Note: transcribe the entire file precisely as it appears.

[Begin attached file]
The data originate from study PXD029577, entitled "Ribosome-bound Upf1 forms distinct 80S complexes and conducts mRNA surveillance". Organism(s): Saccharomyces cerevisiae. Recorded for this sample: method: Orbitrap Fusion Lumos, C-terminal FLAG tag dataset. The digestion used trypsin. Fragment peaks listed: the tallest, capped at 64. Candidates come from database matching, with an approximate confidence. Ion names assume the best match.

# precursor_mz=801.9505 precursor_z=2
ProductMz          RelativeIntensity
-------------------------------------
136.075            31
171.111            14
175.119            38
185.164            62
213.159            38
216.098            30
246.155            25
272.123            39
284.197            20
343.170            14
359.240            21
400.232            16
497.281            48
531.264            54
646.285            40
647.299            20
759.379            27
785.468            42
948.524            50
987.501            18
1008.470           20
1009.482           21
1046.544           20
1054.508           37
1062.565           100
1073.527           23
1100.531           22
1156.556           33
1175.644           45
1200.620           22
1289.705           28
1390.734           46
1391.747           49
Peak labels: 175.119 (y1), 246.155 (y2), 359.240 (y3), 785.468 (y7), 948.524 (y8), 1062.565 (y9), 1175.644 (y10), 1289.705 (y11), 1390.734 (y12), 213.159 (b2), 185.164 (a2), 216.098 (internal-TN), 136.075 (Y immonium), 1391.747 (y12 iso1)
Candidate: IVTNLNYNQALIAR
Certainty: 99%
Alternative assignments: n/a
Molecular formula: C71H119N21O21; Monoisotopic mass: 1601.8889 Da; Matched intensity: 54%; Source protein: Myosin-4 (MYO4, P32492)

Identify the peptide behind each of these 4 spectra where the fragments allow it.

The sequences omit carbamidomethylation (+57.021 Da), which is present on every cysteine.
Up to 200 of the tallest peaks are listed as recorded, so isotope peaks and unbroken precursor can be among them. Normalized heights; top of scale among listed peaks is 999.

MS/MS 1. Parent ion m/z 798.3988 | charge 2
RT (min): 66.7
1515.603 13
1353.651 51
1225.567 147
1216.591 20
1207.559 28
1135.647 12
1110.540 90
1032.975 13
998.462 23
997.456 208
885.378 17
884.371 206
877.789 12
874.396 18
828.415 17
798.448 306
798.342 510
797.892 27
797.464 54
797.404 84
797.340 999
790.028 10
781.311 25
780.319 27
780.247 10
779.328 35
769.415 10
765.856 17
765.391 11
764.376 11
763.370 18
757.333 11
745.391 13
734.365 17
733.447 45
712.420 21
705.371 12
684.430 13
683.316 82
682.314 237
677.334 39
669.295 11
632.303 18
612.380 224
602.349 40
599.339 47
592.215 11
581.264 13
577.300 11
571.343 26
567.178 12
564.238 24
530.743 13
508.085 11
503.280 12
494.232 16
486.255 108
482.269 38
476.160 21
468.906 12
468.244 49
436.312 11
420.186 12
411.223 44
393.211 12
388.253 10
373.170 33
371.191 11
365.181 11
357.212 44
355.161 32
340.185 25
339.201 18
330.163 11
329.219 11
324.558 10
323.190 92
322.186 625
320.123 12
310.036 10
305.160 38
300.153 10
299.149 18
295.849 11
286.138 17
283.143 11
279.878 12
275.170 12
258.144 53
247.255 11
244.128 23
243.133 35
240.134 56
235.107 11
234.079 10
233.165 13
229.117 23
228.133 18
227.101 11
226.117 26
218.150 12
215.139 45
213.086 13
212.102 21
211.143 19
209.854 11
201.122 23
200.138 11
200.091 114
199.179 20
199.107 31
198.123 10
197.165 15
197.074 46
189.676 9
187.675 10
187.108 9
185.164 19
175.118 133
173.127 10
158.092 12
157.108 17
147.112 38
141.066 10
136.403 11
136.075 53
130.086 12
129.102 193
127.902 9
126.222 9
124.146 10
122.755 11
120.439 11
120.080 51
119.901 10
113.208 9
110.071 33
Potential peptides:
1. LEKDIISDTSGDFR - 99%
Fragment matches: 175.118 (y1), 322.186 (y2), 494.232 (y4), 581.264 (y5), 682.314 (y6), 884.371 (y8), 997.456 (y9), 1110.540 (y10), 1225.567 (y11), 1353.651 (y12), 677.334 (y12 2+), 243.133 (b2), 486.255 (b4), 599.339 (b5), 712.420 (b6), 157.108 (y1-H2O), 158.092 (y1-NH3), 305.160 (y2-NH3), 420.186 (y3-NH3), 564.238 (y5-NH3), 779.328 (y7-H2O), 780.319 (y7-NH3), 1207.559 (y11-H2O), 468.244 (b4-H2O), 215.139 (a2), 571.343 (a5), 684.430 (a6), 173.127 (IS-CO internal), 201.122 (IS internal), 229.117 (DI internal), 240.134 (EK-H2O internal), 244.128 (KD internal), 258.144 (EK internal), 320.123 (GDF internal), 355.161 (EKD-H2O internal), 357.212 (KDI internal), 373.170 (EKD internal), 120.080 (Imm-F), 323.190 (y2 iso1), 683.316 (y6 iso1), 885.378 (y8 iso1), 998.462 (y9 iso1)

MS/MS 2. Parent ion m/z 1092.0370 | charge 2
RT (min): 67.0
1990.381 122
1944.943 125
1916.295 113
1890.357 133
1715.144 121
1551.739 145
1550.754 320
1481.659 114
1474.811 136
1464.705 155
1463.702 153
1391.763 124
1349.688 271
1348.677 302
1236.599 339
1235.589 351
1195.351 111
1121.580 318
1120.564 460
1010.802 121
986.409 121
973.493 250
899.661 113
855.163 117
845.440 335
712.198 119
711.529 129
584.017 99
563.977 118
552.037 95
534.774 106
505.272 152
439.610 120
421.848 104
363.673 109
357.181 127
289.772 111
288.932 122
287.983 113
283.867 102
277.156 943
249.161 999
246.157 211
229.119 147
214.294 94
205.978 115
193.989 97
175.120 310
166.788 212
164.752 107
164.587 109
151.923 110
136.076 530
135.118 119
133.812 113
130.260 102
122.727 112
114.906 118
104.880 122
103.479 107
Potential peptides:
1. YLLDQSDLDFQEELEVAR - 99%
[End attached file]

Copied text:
The data originate from study PXD029577, entitled "Ribosome-bound Upf1 forms distinct 80S complexes and conducts mRNA surveillance". Organism(s): Saccharomyces cerevisiae. Recorded for this sample: method: Orbitrap Fusion Lumos, C-terminal FLAG tag dataset. The digestion used trypsin. Fragment peaks listed: the tallest, capped at 64. Candidates come from database matching, with an approximate confidence. Ion names assume the best match.

# precursor_mz=801.9505 precursor_z=2
ProductMz          RelativeIntensity
-------------------------------------
136.075            31
171.111            14
175.119            38
185.164            62
213.159            38
216.098            30
246.155            25
272.123            39
284.197            20
343.170            14
359.240            21
400.232            16
497.281            48
531.264            54
646.285            40
647.299            20
759.379            27
785.468            42
948.524            50
987.501            18
1008.470           20
1009.482           21
1046.544           20
1054.508           37
1062.565           100
1073.527           23
1100.531           22
1156.556           33
1175.644           45
1200.620           22
1289.705           28
1390.734           46
1391.747           49
Peak labels: 175.119 (y1), 246.155 (y2), 359.240 (y3), 785.468 (y7), 948.524 (y8), 1062.565 (y9), 1175.644 (y10), 1289.705 (y11), 1390.734 (y12), 213.159 (b2), 185.164 (a2), 216.098 (internal-TN), 136.075 (Y immonium), 1391.747 (y12 iso1)
Candidate: IVTNLNYNQALIAR
Certainty: 99%
Alternative assignments: n/a
Molecular formula: C71H119N21O21; Monoisotopic mass: 1601.8889 Da; Matched intensity: 54%; Source protein: Myosin-4 (MYO4, P32492)

Identify the peptide behind each of these 4 spectra where the fragments allow it.

The sequences omit carbamidomethylation (+57.021 Da), which is present on every cysteine.
Up to 200 of the tallest peaks are listed as recorded, so isotope peaks and unbroken precursor can be among them. Normalized heights; top of scale among listed peaks is 999.

MS/MS 1. Parent ion m/z 798.3988 | charge 2
RT (min): 66.7
1515.603 13
1353.651 51
1225.567 147
1216.591 20
1207.559 28
1135.647 12
1110.540 90
1032.975 13
998.462 23
997.456 208
885.378 17
884.371 206
877.789 12
874.396 18
828.415 17
798.448 306
798.342 510
797.892 27
797.464 54
797.404 84
797.340 999
790.028 10
781.311 25
780.319 27
780.247 10
779.328 35
769.415 10
765.856 17
765.391 11
764.376 11
763.370 18
757.333 11
745.391 13
734.365 17
733.447 45
712.420 21
705.371 12
684.430 13
683.316 82
682.314 237
677.334 39
669.295 11
632.303 18
612.380 224
602.349 40
599.339 47
592.215 11
581.264 13
577.300 11
571.343 26
567.178 12
564.238 24
530.743 13
508.085 11
503.280 12
494.232 16
486.255 108
482.269 38
476.160 21
468.906 12
468.244 49
436.312 11
420.186 12
411.223 44
393.211 12
388.253 10
373.170 33
371.191 11
365.181 11
357.212 44
355.161 32
340.185 25
339.201 18
330.163 11
329.219 11
324.558 10
323.190 92
322.186 625
320.123 12
310.036 10
305.160 38
300.153 10
299.149 18
295.849 11
286.138 17
283.143 11
279.878 12
275.170 12
258.144 53
247.255 11
244.128 23
243.133 35
240.134 56
235.107 11
234.079 10
233.165 13
229.117 23
228.133 18
227.101 11
226.117 26
218.150 12
215.139 45
213.086 13
212.102 21
211.143 19
209.854 11
201.122 23
200.138 11
200.091 114
199.179 20
199.107 31
198.123 10
197.165 15
197.074 46
189.676 9
187.675 10
187.108 9
185.164 19
175.118 133
173.127 10
158.092 12
157.108 17
147.112 38
141.066 10
136.403 11
136.075 53
130.086 12
129.102 193
127.902 9
126.222 9
124.146 10
122.755 11
120.439 11
120.080 51
119.901 10
113.208 9
110.071 33
Potential peptides:
1. LEKDIISDTSGDFR - 99%
Fragment matches: 175.118 (y1), 322.186 (y2), 494.232 (y4), 581.264 (y5), 682.314 (y6), 884.371 (y8), 997.456 (y9), 1110.540 (y10), 1225.567 (y11), 1353.651 (y12), 677.334 (y12 2+), 243.133 (b2), 486.255 (b4), 599.339 (b5), 712.420 (b6), 157.108 (y1-H2O), 158.092 (y1-NH3), 305.160 (y2-NH3), 420.186 (y3-NH3), 564.238 (y5-NH3), 779.328 (y7-H2O), 780.319 (y7-NH3), 1207.559 (y11-H2O), 468.244 (b4-H2O), 215.139 (a2), 571.343 (a5), 684.430 (a6), 173.127 (IS-CO internal), 201.122 (IS internal), 229.117 (DI internal), 240.134 (EK-H2O internal), 244.128 (KD internal), 258.144 (EK internal), 320.123 (GDF internal), 355.161 (EKD-H2O internal), 357.212 (KDI internal), 373.170 (EKD internal), 120.080 (Imm-F), 323.190 (y2 iso1), 683.316 (y6 iso1), 885.378 (y8 iso1), 998.462 (y9 iso1)

MS/MS 2. Parent ion m/z 1092.0370 | charge 2
RT (min): 67.0
1990.381 122
1944.943 125
1916.295 113
1890.357 133
1715.144 121
1551.739 145
1550.754 320
1481.659 114
1474.811 136
1464.705 155
1463.702 153
1391.763 124
1349.688 271
1348.677 302
1236.599 339
1235.589 351
1195.351 111
1121.580 318
1120.564 460
1010.802 121
986.409 121
973.493 250
899.661 113
855.163 117
845.440 335
712.198 119
711.529 129
584.017 99
563.977 118
552.037 95
534.774 106
505.272 152
439.610 120
421.848 104
363.673 109
357.181 127
289.772 111
288.932 122
287.983 113
283.867 102
277.156 943
249.161 999
246.157 211
229.119 147
214.294 94
205.978 115
193.989 97
175.120 310
166.788 212
164.752 107
164.587 109
151.923 110
136.076 530
135.118 119
133.812 113
130.260 102
122.727 112
114.906 118
104.880 122
103.479 107
Potential peptides:
1. YLLDQSDLDFQEELEVAR - 99%